Media group: 81 reporters died, threats soared in 2017

FILE - A Tuesday Oct. 17, 2017 file photo showing candles, notes and paper cuttings next to the Love Monument in St. Julian, Malta, the day after the killing of journalist Daphne Caruana Galizia. At least 81 reporters were killed doing their jobs this year, while violence and harassment against media staff has skyrocketed, the world's biggest journalists' organization says. (AP Photo/Rene Rossignaud, File)
FILE - A Tuesday, Oct. 24, 2017 file photo showing journalists and human rights activists holding a banner that reads " Journalism is not a crime - free journalists " outside the main courthouse in Istanbul. Turkey, where official pressure on the media has been ramped up since a failed coup attempt in July 2016, is becoming notorious for putting reporters behind bars. Some 160 journalists are jailed in Turkey — two-thirds of the global total — the report said. (AP Photo, File)
FILE - A Thursday, Sept. 7, 2017 file photo of an Indian man taking a photograph during a protest condemning the killing of journalist Gauri Lankesh, portrait in background, in New Delhi, India. The International Federation of Journalists also expressed concern about India, the world's largest democracy, where it said that attacks on journalists are being motivated by violent populism. (AP Photo/Altaf Qadri, File)
FILE - A Sunday, Oct. 22, 2017 file photo showing a banner reading "justice" displayed at the start of a rally in Malta to honor an anti-corruption reporter Daphne Caruana Galizia, killed by a car bomb on Oct. 16, in the capital city of Malta, Valletta. At least 81 reporters were killed doing their jobs this year, while violence and harassment against media staff has skyrocketed, the world's biggest journalists' organization says. (AP Photo/Rene Rossignaud, File)
FILE - A Wednesday, Sept. 6, 2017 file photo showing mourners standing next to a portrait of Indian journalist Gauri Lankesh during the public viewing of her body in Bangalore, India. The International Federation of Journalists also expressed concern about India, the world's largest democracy, where it said that attacks on journalists are being motivated by violent populism. (AP Photo/Aijaz Rahi, File)

BRUSSELS — At least 81 reporters were killed doing their jobs this year, while violence and harassment against media staff has skyrocketed, the world's biggest journalists' organization says.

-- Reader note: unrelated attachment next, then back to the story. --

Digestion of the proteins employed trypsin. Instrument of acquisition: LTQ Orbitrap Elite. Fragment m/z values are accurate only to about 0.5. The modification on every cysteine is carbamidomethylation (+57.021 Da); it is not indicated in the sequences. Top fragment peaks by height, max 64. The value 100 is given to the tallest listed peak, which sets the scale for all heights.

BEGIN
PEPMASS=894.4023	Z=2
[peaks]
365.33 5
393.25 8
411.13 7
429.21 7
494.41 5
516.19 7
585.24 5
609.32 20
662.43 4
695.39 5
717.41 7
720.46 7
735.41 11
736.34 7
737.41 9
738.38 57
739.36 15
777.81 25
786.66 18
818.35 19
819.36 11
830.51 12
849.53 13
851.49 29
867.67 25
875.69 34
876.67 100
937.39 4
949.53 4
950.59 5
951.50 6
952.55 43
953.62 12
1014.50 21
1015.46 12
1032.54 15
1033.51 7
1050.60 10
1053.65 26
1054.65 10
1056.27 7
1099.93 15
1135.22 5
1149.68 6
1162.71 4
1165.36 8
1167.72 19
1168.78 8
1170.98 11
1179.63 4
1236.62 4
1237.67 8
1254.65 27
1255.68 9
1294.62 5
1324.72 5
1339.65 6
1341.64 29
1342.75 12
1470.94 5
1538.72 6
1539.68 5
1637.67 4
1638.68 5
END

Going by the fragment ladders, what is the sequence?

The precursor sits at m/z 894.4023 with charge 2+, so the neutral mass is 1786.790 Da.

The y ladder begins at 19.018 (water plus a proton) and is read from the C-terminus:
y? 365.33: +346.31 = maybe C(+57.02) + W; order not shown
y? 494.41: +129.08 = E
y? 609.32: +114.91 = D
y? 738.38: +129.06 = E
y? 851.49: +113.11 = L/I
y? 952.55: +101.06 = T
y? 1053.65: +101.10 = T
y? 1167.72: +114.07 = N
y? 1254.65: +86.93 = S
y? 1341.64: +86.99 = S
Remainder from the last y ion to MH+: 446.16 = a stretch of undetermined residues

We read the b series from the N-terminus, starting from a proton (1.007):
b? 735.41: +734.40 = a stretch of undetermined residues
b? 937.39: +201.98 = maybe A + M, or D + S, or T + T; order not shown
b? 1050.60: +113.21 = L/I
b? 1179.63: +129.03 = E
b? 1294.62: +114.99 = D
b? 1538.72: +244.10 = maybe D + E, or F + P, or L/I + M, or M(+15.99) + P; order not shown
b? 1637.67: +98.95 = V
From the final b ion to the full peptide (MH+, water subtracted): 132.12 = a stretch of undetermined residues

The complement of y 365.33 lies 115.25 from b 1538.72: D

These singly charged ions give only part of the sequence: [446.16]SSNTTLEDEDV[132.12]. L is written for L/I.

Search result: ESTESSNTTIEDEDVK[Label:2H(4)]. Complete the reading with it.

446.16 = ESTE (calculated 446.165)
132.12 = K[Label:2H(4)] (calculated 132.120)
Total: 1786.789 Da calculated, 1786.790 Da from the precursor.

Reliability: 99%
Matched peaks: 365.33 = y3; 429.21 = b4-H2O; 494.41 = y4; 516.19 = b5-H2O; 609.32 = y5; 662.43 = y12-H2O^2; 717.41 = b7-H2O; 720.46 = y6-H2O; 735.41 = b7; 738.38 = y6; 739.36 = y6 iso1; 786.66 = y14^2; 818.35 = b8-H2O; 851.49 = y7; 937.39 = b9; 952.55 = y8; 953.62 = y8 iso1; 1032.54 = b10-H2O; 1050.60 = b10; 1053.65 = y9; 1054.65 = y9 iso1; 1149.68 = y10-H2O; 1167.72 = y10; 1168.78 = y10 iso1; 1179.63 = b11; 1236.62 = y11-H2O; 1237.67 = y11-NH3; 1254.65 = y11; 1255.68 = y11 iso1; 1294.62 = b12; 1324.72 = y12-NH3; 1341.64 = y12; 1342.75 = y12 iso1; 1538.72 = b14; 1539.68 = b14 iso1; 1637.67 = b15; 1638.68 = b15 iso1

In its annual "Kill Report," seen by The Associated Press, the International Federation of Journalists said the reporters lost their lives in targeted killings, car bomb attacks and crossfire incidents around the world.

More than 250 journalists were in prison in 2017.

The number of deaths as of Dec. 29 was the lowest in a decade, down from 93 in 2016. The largest number were killed in Mexico, but many also died in conflict zones in Afghanistan, Iraq and Syria.

The IFJ suspected but could not officially confirm that at least one other journalist was killed Thursday in an attack by an Islamic State suicide bomber on a Shiite cultural center in Kabul, in which at least 41 people died.

IFJ President Philippe Leruth said that while the drop in deaths "represents a downward trend, the levels of violence in journalism remain unacceptably high."

He said the IFJ finds it "most disturbing that this decrease cannot be linked to any measure by governments to tackle the impunity for these crimes."

Eight women journalists were killed, two in European democracies — Kim Wall in Denmark, who died on the submarine of an inventor she was writing about, and Maltese investigative journalist Daphne Caruana Galizia who was blown up by a bomb placed in her car.

Beyond the deaths, the IFJ warned that "unprecedented numbers of journalists were jailed, forced to flee, that self-censorship was widespread and that impunity for the killings, harassment, attacks and threats against independent journalism was running at epidemic levels."

Turkey, where official pressure on the media has been ramped up since a failed coup attempt in July 2016, is becoming notorious for putting reporters behind bars. Some 160 journalists are jailed in Turkey — two-thirds of the global total — the report said.

The organization also expressed concern about India, the world's largest democracy, where it said that attacks on journalists are being motivated by violent populism.

Countries with the highest numbers of media killings:

Mexico: 13

Afghanistan: 11

Iraq: 11

Syria: 10

India: 6

Philippines: 4

Pakistan: 4

Nigeria: 3

Somalia: 3

Honduras: 3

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